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Why Nigerian Elders Do Not Deserve Respect


Joke Adeyemo

In Nigeria, there’s an unspoken rule that elders must always be respected, regardless of their actions or the state of the country they’ve left behind.

As a member of Generation Z, I’ve grown weary of this demand. Respect is not an entitlement; it must be earned. And frankly, the Nigerian elders who have overseen the degradation of our nation do not deserve it.

For decades, Nigeria has been plagued by corruption, mismanagement, and a blatant disregard for the welfare of its citizens.

Our elders, who have held positions of power and influence, are largely responsible for this dismal state of affairs. They’ve built their legacies on the backs of ordinary Nigerians, pocketing public funds and leaving essential services in shambles.

Education, healthcare, infrastructure—these sectors have all suffered from the neglect and greed of our leaders. Schools lack basic resources, hospitals are underfunded, and roads are death traps.

The consequences of these failures fall squarely on the shoulders of the generation that promised progress but delivered decay.

Respect is a two-way street, yet our elders expect it to flow only one way. They demand respect from us while showing none for the younger generations who have to live with the fallout of their actions.

We are told to be patient, to wait our turn, while they continue to hold onto power and resist any meaningful change.

The hypocrisy is staggering. These are the same elders who rig elections, suppress dissent, and stifle opportunities for the youth.

They have built a system that benefits the few at the expense of the many, yet they expect us to revere them simply because they are older. Age alone does not bestow wisdom or integrity.

Instead of blind respect, what Nigerian elders need is accountability. They should be held responsible for the choices they’ve made and the harm those choices have caused.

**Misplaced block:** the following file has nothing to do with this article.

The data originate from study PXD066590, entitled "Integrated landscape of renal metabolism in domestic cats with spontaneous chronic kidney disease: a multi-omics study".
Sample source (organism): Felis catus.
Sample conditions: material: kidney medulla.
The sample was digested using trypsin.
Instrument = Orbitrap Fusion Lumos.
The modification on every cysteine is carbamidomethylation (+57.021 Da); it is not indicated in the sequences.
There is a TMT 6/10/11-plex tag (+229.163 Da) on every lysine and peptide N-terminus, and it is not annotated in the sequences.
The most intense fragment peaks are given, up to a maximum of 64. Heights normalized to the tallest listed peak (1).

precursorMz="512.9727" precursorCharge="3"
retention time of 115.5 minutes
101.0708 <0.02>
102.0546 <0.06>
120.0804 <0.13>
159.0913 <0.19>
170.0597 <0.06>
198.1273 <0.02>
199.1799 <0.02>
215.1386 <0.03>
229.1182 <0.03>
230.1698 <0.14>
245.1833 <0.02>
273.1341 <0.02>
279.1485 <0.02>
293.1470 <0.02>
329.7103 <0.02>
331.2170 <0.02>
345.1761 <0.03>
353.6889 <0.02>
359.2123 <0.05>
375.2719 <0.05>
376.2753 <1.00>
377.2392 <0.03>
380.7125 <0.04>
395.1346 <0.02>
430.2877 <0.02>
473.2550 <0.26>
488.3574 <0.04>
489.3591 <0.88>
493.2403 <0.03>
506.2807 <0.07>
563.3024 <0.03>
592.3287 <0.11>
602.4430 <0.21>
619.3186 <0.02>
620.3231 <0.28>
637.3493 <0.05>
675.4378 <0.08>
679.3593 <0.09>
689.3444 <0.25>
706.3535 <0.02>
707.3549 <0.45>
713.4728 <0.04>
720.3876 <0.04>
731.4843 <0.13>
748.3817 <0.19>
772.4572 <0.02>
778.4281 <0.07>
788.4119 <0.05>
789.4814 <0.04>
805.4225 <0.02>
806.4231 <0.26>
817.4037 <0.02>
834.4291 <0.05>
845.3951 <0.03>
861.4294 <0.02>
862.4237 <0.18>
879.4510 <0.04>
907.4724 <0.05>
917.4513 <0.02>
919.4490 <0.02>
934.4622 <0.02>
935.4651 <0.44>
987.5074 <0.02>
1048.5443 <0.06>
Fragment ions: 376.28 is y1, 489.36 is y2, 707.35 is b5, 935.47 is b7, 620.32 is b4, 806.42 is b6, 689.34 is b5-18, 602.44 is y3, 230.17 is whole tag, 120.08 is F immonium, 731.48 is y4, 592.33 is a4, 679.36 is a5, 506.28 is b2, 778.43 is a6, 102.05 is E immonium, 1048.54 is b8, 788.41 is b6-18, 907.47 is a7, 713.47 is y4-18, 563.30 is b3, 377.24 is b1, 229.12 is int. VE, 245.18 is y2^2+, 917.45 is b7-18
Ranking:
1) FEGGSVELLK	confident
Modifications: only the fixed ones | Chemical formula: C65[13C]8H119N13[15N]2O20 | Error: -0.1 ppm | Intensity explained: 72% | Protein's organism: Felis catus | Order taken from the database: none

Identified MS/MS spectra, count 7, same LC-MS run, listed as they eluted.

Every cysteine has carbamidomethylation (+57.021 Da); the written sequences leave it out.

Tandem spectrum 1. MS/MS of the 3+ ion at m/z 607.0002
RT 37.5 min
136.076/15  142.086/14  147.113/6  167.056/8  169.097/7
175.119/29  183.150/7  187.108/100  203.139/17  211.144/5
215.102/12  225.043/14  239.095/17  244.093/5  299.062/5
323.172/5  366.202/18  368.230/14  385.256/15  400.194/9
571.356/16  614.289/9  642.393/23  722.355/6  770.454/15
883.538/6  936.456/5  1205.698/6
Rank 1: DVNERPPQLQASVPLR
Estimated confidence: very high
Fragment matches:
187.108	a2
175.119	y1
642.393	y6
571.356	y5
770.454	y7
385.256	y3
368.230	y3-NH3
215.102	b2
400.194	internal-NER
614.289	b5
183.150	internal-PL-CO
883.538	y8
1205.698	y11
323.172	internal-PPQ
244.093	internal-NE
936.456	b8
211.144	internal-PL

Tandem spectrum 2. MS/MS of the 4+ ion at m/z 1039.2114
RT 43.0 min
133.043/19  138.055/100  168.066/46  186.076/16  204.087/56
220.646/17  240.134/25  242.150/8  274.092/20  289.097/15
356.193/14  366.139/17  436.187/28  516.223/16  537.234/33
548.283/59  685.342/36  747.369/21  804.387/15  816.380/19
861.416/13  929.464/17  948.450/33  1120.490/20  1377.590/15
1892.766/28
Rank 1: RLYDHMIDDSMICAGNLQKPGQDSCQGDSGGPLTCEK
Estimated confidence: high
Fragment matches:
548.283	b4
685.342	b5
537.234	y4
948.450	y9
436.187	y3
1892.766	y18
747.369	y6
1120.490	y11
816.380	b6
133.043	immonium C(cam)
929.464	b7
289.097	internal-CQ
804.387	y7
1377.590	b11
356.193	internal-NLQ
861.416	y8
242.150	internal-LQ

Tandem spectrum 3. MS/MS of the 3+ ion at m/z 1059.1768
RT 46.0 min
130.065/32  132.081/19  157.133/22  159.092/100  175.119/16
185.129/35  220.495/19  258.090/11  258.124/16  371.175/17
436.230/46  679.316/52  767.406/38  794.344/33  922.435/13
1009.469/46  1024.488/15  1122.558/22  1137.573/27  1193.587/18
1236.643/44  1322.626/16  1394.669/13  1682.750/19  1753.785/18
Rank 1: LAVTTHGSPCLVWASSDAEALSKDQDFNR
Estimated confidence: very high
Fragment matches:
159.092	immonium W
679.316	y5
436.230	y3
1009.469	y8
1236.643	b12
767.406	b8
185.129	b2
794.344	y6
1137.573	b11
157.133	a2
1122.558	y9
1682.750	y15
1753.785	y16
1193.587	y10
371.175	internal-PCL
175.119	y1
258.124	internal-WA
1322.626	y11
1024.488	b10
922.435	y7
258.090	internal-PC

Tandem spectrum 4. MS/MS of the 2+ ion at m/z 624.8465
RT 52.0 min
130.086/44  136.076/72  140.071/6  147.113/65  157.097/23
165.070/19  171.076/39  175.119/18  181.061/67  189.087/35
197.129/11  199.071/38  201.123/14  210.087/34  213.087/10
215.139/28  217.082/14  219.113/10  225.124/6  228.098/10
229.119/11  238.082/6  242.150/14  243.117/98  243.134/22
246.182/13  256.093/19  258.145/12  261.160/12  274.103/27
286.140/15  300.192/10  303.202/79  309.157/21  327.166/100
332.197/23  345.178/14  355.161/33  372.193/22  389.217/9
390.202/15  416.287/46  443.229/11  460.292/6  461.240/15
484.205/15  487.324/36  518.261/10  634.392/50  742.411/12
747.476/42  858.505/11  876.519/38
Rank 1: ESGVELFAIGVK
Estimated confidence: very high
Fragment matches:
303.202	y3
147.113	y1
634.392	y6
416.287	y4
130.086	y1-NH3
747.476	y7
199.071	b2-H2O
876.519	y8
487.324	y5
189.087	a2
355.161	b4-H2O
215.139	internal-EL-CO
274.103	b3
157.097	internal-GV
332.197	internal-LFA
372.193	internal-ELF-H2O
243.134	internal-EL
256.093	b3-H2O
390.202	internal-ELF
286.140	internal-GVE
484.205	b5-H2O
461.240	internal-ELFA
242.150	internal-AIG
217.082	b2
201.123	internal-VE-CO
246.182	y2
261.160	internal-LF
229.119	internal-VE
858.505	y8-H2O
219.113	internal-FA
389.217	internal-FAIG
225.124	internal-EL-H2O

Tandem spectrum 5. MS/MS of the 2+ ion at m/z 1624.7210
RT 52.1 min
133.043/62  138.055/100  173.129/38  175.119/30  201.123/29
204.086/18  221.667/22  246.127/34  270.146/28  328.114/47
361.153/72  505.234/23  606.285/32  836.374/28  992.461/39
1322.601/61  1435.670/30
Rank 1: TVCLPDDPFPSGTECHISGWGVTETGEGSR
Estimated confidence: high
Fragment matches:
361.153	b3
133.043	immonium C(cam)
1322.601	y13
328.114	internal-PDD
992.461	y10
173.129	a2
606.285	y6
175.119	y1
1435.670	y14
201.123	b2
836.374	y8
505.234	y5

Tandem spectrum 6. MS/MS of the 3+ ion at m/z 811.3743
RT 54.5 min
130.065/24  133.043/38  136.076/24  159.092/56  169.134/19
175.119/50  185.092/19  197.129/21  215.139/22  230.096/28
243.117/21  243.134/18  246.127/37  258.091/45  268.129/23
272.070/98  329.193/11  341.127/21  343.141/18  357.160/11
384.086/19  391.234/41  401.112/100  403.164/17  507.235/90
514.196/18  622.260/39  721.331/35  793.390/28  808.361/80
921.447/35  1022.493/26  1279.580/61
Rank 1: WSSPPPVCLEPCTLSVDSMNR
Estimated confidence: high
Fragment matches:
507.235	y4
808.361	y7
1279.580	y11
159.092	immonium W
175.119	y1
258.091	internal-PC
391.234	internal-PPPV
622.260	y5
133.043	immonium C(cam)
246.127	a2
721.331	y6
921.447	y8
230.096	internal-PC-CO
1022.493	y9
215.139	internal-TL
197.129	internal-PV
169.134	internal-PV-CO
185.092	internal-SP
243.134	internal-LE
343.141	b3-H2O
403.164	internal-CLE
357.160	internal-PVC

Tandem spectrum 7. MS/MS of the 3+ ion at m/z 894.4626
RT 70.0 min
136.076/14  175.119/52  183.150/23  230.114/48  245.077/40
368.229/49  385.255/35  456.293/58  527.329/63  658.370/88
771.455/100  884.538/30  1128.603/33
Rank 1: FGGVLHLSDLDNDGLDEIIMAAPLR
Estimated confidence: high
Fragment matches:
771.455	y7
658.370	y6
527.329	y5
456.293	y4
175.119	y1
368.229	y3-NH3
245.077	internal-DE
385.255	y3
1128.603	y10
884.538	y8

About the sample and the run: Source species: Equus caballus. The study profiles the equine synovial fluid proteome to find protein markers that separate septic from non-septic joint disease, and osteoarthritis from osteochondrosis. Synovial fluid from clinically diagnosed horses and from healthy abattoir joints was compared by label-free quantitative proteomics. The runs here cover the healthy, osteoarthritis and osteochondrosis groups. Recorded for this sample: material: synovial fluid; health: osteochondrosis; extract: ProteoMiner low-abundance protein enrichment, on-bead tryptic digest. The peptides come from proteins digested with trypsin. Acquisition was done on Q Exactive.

This is not about generational conflict; it’s about demanding better from those who have steered our country into its current crisis.

Accountability means answering for the years of unchecked corruption and economic mismanagement.

It means acknowledging the environmental degradation and social inequities that have become entrenched. It means facing the reality that their legacy is not one of honor but of failure.

For Nigeria to move forward, we need to break away from the toxic cycle of unearned respect and blind deference. Our generation must redefine what respect means and who deserves it.

We should honor those who work towards progress, integrity, and genuine development—regardless of their age.

The current state of our nation demands a reevaluation of who deserves our respect. The elders who have overseen decades of corruption, mismanagement, and societal decay do not deserve the deference they demand.

Our elders had their chance, and they squandered it. Now it’s our turn to shape Nigeria’s future.

We need to foster a culture of meritocracy, where respect is earned through actions and results, not demanded by virtue of age.

We need to build a society where leadership is accountable, transparent, and committed to the common good.

It’s time to hold our elders accountable and to build a new Nigeria on the foundations of merit, integrity, and true respect for those who earn it. Our future depends on it.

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